It was around sundown. Although, sun rarely visits these parts.
The light filtering through the dark blanket of clouds was fading and oil lanterns took its place. Heavy rain was pouring down like God's rods, crumbling Theodore Hold's constantly malfunctioning parasol and aptly revealing him to be as out of place as he already felt. A chapel was nearby. He stood beside a weather-beaten cypress tree, part of a small congregation of figures surrounding a hole in the ground. Funerals always made him uneasy. It was the people there. This one, luckily, was attended only by a few.
Uncle Audacious Sage was not particularly beloved among his professional flora-related circles - or any other circles for that matter, especially the years after his unanimously acknowledged dramatic departure from the Duchess' Botanical Gardens. The matter was so flammable back then, that nobody even dared fire a question. They all waited in silent anticipation, for either uncle Audacious to boast his erudite posture and win the auditorium, or Duchess Absynthia to act according to her reputation and exile him off to the Quarrel Quarries. In a rather surprising turn of events, Audacious decided to walk away, “leaving you self-centered broccoli to clear the mess” as it was evidently noted in the headline of the Evenhanded Gazeteer.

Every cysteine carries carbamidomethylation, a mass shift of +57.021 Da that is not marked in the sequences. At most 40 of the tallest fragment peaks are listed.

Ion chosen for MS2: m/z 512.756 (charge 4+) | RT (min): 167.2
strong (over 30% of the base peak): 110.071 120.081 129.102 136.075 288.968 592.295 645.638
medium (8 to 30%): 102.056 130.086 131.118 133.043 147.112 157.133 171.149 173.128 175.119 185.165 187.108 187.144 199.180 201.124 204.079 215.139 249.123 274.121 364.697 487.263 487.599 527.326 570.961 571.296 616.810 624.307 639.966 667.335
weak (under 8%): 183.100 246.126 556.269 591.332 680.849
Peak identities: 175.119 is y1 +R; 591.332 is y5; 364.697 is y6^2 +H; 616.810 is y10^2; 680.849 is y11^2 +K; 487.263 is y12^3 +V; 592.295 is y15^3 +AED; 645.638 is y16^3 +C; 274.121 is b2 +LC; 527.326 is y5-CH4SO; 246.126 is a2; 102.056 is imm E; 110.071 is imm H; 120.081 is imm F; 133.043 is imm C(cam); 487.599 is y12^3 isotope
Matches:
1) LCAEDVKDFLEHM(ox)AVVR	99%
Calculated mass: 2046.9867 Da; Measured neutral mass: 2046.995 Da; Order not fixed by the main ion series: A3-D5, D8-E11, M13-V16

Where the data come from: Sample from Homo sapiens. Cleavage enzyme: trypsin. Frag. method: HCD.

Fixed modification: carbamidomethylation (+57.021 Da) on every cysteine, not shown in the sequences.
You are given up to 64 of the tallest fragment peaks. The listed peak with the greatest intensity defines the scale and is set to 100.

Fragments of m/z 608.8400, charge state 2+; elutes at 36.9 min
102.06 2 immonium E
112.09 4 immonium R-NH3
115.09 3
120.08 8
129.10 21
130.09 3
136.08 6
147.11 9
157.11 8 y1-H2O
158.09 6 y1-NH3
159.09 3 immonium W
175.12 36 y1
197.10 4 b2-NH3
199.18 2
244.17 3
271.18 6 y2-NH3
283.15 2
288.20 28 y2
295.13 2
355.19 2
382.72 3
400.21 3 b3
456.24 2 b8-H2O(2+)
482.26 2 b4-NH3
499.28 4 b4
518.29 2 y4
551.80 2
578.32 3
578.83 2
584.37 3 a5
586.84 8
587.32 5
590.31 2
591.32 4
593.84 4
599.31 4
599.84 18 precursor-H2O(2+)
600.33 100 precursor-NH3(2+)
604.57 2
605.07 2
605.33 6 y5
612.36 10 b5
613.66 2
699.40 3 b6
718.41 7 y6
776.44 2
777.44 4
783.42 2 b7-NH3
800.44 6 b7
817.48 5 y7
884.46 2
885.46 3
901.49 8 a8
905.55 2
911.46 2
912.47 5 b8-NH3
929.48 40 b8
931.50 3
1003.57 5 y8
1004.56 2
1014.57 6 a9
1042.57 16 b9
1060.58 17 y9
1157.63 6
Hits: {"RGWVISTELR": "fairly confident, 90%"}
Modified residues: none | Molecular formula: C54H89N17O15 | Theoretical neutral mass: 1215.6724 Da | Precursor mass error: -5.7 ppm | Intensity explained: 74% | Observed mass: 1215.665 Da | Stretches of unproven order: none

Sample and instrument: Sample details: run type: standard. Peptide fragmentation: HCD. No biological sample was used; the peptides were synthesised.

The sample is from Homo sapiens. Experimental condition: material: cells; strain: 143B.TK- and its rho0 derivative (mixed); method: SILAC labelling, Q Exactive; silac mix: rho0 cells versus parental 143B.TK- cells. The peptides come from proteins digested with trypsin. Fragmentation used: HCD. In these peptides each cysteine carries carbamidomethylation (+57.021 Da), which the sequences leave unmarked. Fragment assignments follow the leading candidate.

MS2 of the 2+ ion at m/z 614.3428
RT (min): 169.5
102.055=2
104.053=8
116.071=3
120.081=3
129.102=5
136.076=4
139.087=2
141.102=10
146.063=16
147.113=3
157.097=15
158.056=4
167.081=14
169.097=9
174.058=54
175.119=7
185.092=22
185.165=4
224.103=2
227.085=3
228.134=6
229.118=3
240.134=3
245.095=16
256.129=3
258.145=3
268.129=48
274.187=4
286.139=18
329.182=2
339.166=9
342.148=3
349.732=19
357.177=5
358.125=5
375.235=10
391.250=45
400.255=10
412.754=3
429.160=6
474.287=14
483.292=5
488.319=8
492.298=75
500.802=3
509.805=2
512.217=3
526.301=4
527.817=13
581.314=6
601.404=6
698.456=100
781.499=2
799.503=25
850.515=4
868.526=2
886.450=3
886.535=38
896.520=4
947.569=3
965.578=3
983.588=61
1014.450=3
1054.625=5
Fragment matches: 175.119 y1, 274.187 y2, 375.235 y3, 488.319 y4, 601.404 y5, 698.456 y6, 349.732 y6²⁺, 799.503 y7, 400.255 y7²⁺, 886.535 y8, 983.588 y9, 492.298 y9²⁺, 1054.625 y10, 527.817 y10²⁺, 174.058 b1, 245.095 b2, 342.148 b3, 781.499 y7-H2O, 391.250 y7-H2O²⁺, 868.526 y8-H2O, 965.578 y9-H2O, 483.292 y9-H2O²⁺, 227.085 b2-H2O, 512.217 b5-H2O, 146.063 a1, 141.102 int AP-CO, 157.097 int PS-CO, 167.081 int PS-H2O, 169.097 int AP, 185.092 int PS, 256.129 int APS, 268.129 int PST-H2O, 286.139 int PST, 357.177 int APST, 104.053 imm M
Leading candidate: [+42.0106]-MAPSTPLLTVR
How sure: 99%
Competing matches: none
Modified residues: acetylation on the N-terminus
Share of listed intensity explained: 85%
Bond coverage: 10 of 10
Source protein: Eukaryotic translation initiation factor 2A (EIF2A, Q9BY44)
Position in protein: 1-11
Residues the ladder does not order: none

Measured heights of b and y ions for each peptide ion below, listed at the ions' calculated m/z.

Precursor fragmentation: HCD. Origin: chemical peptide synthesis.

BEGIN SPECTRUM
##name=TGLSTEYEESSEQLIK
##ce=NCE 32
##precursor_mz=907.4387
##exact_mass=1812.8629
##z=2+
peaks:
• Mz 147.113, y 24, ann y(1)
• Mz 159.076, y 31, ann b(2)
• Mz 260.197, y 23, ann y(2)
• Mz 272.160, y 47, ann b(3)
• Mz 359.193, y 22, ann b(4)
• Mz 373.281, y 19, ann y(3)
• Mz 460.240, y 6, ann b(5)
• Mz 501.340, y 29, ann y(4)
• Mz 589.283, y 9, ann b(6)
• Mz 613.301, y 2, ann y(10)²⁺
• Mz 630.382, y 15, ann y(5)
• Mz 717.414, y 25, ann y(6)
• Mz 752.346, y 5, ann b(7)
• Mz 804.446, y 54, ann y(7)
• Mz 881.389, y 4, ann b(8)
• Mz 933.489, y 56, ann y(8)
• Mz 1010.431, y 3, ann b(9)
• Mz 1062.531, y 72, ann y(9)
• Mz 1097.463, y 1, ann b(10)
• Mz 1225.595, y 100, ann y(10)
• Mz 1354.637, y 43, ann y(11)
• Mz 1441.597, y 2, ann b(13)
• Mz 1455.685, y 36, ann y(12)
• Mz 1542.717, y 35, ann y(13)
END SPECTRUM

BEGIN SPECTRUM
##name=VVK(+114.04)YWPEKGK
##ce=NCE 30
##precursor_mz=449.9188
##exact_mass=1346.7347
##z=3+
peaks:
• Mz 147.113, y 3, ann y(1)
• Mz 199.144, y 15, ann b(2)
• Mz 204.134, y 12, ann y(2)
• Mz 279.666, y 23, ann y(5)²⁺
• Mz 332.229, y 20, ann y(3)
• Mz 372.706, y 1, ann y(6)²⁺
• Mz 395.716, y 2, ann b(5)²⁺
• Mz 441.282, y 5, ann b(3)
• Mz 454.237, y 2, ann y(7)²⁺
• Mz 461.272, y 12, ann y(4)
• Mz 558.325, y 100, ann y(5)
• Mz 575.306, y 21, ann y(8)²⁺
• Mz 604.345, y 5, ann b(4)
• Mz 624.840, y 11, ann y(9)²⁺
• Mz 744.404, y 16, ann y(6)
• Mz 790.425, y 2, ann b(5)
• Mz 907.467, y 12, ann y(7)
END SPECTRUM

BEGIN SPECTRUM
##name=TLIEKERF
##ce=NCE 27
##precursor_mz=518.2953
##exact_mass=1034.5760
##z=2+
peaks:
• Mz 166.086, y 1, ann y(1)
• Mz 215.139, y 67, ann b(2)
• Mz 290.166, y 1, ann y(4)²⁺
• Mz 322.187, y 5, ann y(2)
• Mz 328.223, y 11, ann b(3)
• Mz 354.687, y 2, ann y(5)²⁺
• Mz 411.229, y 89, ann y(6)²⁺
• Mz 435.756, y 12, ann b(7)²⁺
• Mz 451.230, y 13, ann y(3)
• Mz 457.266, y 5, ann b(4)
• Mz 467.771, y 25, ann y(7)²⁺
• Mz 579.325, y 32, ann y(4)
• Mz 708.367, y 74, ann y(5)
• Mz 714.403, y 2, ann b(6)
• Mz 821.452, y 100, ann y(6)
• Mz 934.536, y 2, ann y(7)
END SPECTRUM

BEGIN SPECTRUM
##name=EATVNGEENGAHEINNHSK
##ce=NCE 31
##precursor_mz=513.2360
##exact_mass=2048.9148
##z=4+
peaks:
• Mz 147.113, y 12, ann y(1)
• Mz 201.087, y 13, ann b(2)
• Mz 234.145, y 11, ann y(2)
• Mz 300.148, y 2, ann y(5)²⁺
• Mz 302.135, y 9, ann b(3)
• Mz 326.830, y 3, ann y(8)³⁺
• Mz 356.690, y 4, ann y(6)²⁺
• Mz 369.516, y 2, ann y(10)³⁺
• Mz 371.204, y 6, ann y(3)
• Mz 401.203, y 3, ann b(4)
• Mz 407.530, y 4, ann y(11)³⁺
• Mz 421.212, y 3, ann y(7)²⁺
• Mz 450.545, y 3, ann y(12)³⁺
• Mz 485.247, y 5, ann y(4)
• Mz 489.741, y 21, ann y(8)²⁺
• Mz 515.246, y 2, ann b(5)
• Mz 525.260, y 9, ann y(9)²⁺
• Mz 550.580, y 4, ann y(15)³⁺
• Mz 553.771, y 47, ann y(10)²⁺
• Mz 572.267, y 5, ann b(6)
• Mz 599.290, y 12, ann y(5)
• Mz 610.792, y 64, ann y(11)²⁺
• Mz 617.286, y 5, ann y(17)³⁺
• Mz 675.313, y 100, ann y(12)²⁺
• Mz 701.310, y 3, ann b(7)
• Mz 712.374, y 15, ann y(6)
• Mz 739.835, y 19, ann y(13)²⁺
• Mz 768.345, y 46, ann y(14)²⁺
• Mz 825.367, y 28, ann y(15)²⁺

He had no clue of his uncle's whereabouts ever since. Not until he received correspondence bearing the news of his death a few days ago.
With a clumsy move he tipped his semi top hat to his unprotected side to reduce the already large amount of water soaking into his clothes. Vision was hampered by the watery lashes and the faces of the attendees blurred as they suffered through the burial ceremony. Nevertheless, he tried to suppress the vexation of a wet left sock and took an inspective look.
The zealous, old vicar, a skeletal tall man - whose phalanges between his finger joints were as big as regular fingers, held a tattered Bible and recited loudly, competing with the rain's booming sound. '...and whoever lives by believing in Me will never die...' Next to him the imp-like, middle aged curate - vicar's precious errant man by the looks of it, held an umbrella above his employer's head in an attempt to cover the holy vestments. He looked dedicated and proud of his deed, while he was probably catching pneumonia. A couple of accordingly black-dressed ladies of indistinct age were sobbing behind their lacy veils, in an apparent, staged mourning. The occasional 'Why God? Why did you take Audacious Sage, a respectable man, from us?' between the vicar's fiery preaches, was just another fine stroke in this tragic satire. There was also another man, standing uncomfortably beside the featureless gravedigger, a few meters away from the rest. Theodore hadn't noticed him initially and suspected he must have gotten here halfway through the sermon. He couldn't take a good look on the face under the hat, but the man held his hands crossed to his belly and rocked impatiently on his feet. He seemed like he was having an unpleasant time coping with the rain.